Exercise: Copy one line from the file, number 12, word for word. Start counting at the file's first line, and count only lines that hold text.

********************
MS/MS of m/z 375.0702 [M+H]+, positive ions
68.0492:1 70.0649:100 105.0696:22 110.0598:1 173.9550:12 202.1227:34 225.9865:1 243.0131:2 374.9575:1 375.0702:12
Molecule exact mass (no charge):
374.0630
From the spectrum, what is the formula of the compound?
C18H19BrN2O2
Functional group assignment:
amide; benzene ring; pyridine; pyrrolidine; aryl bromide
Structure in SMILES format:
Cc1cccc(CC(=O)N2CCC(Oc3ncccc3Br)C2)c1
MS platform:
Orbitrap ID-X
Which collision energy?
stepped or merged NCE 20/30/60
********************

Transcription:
Orbitrap ID-X